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Real cost of inflation and interest rate rises to average Aussies revealed

Australians might not realize exactly how much they are out of pocket as the economy falters. Now the real cost to each of us has been revealed.

Sure as eggs, rising interest rates are making asset values ​​fall. It’s like synchronized swimming. As the central banks pop up their heads, the markets pull theirs down.

Australia’s central bank, the Reserve Bank of Australia (RBA) raised interest rates by a hefty 0.50 percentage points this month.

The US central bank, the Federal Reserve, did even more, raising rates by 0.75 per cent. Central banks are prowling because they are trying to crush inflation, and asset prices are collateral damage. Crypto is down, housing is down and shares are down.

All around the world people are lining up to sell assets they held happily through the past few years, and finding few willing buyers. Prices are falling left and right. That hits Aussies right in their wealth center. As the next chart shows, we’re out of pocket an estimated $3500 on average. And that’s a conservative estimate. Let’s look at just the past three months.

Your great

Local shares have fallen 8.7 per cent. That’s bad news because we each, on average, have $21,000 in superannuation invested in local shares. We’ve lost an average of $1837 there.

International shares have fallen an estimated 6.3 per cent. We have even more of our super invested in those, $23,760 each on average. Those have gone down an estimated $1504.

So we’ve lost over $3000 in super alone, per person. This is a conservative estimate because share investments only account for a bit over half of super. It’s likely many of the other investments fell too, but they are harder to account for so we won’t include them.

We’re also not including shares held outside super.

Cryptocurrency

Crypto is not a huge asset class – just 20 per cent of Australians own any crypto, and it’s not much – a few hundred bucks worth on average. But when an asset falls like crypto has done in the last three months, ie spectacularly, even a small holding can generate a considerable loss.

We will simplify matters by just looking at bitcoin, which is down 41 per cent in AUD terms in the last three months. That works out to a loss of $347 per Australian on average. (Of course the average is a funny way to look at it. The reality is that people who own bitcoin took a bigger whack while the median Australian lost absolutely nothing because they don’t own crypto. Still, the average per person is useful to help us compare how buying power per person might have shrunk.)

Housing

Housing is down just 0.1 per cent in the past three months for Australia on average, although prices have fallen rather more than that in Sydney (-1.8 per cent) while rising in Adelaide (+5.6 per cent). A fall of 0.1 per cent on our roughly $10 trillion worth of homes net out to a loss of $40 per person in the past three months. Not that much. Which is lucky, really, because housing is by far our biggest asset. But watch this space. Big banks are predicting significant house price falls that could make the average Aussie feel considerably less wealthy.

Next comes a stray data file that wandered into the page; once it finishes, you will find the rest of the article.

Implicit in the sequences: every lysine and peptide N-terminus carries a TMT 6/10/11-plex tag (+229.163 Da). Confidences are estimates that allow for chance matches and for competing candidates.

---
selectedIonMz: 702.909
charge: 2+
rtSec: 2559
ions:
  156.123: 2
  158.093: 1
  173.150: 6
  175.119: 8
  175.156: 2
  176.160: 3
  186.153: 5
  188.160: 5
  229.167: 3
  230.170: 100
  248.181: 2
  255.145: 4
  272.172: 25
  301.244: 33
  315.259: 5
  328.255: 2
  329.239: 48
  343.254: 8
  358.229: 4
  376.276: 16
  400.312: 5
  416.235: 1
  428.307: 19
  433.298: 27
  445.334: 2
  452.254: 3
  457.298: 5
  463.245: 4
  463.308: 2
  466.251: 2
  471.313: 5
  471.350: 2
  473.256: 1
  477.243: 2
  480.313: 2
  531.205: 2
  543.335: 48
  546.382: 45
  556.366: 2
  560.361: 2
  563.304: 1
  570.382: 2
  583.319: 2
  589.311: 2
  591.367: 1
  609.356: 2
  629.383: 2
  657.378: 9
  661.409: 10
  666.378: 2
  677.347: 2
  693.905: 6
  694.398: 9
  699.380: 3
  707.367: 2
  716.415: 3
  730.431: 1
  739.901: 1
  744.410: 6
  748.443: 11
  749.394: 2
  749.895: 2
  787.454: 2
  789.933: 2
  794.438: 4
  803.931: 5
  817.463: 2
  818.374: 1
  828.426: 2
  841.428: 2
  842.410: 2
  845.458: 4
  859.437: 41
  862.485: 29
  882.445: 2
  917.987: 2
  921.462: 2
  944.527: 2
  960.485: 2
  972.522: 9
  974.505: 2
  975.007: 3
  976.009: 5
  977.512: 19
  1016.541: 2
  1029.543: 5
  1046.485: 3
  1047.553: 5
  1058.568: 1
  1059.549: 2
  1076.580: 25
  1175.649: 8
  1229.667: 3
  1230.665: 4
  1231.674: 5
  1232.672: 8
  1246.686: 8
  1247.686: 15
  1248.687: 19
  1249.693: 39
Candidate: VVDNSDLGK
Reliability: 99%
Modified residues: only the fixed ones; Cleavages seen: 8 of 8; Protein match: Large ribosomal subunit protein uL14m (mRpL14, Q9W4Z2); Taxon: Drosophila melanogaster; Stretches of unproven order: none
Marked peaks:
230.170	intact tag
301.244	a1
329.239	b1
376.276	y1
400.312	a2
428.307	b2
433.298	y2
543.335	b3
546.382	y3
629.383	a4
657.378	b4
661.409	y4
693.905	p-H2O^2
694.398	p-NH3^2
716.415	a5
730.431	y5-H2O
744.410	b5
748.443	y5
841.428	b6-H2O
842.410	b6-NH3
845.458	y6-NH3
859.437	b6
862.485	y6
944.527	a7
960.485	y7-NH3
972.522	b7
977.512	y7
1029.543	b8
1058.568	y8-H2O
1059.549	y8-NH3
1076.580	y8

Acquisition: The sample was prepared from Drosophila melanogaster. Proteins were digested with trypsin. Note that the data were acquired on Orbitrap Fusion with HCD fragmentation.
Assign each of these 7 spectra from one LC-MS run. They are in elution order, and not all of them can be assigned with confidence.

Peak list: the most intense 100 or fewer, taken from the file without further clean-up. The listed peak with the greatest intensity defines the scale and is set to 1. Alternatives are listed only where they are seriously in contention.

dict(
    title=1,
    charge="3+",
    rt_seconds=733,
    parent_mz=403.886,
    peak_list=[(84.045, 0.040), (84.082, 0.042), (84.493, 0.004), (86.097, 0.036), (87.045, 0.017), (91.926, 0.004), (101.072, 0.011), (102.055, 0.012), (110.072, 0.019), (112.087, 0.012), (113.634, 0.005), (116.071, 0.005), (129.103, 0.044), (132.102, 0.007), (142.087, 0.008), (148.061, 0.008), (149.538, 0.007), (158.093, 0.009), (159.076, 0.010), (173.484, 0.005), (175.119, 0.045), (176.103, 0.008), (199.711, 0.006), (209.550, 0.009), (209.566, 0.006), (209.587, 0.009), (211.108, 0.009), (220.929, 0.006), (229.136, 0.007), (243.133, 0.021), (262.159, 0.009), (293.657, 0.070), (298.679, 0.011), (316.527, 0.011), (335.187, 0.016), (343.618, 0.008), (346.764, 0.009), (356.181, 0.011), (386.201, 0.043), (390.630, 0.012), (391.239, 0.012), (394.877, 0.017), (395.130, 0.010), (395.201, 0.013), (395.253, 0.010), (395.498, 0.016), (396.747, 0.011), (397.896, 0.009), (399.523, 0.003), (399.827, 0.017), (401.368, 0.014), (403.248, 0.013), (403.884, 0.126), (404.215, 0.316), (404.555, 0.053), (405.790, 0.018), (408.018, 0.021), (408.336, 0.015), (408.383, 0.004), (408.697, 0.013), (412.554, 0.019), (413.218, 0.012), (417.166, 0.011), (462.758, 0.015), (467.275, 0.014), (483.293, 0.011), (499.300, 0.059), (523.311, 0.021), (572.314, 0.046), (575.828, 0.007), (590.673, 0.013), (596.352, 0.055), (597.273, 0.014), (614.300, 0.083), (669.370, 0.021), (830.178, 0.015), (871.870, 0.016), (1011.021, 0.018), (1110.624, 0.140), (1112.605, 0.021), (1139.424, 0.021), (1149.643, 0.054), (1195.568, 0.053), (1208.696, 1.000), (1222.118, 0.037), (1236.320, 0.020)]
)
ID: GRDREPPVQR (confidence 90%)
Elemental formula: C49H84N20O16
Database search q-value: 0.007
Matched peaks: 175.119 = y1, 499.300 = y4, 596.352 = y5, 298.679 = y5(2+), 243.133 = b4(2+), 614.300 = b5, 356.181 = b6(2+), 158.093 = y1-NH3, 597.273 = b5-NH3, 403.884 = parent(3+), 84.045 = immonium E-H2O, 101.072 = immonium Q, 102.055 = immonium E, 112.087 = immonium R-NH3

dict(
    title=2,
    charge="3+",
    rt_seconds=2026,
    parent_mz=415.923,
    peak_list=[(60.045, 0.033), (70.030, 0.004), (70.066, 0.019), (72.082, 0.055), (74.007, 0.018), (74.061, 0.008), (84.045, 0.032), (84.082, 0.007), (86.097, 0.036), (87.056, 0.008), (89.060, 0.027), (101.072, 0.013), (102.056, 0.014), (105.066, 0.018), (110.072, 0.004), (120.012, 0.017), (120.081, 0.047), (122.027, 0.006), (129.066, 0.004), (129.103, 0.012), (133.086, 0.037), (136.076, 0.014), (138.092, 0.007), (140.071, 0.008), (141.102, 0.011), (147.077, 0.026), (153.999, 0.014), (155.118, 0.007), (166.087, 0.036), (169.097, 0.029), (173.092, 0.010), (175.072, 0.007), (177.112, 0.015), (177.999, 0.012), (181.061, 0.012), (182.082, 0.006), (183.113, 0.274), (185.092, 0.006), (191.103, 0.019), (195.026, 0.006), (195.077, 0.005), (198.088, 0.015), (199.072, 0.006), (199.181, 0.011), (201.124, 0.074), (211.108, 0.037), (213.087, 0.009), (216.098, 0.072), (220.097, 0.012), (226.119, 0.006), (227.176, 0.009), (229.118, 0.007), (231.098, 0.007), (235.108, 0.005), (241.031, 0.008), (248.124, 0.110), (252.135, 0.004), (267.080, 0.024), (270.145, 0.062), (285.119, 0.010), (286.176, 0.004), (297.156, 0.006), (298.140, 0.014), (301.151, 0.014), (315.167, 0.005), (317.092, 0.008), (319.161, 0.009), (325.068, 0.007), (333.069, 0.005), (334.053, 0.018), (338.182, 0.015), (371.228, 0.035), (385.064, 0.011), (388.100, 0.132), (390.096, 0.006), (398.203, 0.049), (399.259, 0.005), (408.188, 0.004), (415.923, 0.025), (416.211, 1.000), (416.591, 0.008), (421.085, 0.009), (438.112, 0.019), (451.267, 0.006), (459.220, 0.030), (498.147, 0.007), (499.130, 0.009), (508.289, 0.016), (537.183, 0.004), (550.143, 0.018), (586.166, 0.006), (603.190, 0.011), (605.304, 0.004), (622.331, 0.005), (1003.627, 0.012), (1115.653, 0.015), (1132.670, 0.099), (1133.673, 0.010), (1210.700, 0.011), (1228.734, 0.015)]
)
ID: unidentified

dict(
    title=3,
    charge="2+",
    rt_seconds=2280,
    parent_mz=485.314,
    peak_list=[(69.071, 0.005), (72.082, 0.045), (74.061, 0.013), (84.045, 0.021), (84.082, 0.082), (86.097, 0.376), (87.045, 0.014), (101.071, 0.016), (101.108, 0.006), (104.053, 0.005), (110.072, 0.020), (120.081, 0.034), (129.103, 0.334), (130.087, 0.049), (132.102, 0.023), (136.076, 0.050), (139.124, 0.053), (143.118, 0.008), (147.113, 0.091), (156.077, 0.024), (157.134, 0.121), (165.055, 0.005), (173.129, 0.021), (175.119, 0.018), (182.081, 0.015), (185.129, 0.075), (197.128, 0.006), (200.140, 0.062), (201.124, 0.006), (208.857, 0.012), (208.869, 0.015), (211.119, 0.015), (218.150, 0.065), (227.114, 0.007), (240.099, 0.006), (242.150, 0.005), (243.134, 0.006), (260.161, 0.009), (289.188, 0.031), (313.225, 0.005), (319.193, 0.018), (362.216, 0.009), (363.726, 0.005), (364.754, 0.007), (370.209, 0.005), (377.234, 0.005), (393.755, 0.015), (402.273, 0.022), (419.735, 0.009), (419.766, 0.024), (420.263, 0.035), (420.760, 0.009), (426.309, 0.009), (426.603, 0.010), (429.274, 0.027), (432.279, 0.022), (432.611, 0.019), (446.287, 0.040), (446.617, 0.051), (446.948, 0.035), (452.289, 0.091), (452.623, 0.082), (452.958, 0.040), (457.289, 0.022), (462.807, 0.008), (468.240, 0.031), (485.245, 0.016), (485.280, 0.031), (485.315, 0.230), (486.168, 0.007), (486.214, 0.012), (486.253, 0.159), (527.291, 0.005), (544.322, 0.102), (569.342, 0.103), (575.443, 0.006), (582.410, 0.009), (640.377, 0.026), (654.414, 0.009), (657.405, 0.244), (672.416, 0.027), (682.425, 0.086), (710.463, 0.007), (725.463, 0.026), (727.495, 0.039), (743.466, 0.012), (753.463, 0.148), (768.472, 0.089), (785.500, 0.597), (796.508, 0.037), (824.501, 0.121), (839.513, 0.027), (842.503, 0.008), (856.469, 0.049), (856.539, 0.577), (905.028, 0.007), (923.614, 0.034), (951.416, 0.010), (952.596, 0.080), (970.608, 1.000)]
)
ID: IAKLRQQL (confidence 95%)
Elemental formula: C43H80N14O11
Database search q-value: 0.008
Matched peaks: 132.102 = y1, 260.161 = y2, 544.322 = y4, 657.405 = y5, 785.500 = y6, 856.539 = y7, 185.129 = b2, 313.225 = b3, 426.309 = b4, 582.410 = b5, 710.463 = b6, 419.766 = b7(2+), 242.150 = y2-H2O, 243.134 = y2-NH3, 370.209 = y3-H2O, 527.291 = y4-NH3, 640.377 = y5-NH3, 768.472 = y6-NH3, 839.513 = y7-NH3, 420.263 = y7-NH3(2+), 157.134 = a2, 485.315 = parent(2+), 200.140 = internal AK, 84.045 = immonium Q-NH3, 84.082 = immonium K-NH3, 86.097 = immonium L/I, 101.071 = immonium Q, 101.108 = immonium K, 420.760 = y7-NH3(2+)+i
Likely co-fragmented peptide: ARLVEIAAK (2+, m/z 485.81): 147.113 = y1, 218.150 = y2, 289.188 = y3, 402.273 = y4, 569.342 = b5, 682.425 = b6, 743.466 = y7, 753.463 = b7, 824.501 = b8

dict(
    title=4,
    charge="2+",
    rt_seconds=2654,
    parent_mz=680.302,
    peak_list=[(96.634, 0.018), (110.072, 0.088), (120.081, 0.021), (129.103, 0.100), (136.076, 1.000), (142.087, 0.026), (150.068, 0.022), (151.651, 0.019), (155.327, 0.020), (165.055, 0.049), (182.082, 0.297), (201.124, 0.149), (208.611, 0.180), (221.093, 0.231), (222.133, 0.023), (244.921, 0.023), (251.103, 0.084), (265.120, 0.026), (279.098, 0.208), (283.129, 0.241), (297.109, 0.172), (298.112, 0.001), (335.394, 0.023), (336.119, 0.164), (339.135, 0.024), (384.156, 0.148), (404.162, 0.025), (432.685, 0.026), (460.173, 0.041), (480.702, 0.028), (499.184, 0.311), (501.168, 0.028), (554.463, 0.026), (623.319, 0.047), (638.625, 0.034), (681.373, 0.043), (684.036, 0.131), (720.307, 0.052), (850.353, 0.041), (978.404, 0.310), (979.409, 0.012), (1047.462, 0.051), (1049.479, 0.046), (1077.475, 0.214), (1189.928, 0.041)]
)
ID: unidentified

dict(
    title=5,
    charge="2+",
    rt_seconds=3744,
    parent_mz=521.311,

But why now?

All these asset price falls are making Aussies poorer. If a $750 stimulus payment per worker on the way into the pandemic was supposed to spark the economy to life, then sucking $3500 per person out could certainly help cool the economy down.

Which is how monetary policy is supposed to work. They want to make us feel a bit poorer, spend a bit less, so shops have fewer customers and less reason to raise prices. That’s one of the ways in which raising interest rates cools down inflation.

Putting water in the petrol tank

I like to explain the economy as a car. Income and wealth are like how fast the car is going while inflation is just an accidental by-product of going too fast: It’s like the heat of the engine. The RBA tries to manage the health of the engine over the really long run. Not by looking at the speedo (the growth of our incomes and wealth) but by the temperature gauge (inflation). When the economy gets too hot, the RBA cools things down by raising interest rates. It’s painful to go slower in the short run but it stops us getting into an inflation spiral (in theory at least).

The good news

The good news is that recent falls in wealth are pretty small compared to the build-up during the pandemic. Let’s just look at bank accounts. There was an absolutely massive tidal wave of money handed out in the pandemic, and it ended up in bank accounts, as the next chart shows. This is the money that will be funding the higher grocery bills and higher mortgage repayments over the next little while.

Of course, that’s just an average. Not everyone has this much cash. The RBA governor Philip Lowe went on TV last week to talk about how interest rate rises are hitting and he said this:

“We already know for some households they are finding it difficult.”

His message to those people, however? It was basically: sorry not sorry, we have to do this.

“At the end of the day, though, our responsibility is a national one. We want to make sure that inflation is low and stable, the country gets to full employment, the financial stability of the country is preserved,” he said.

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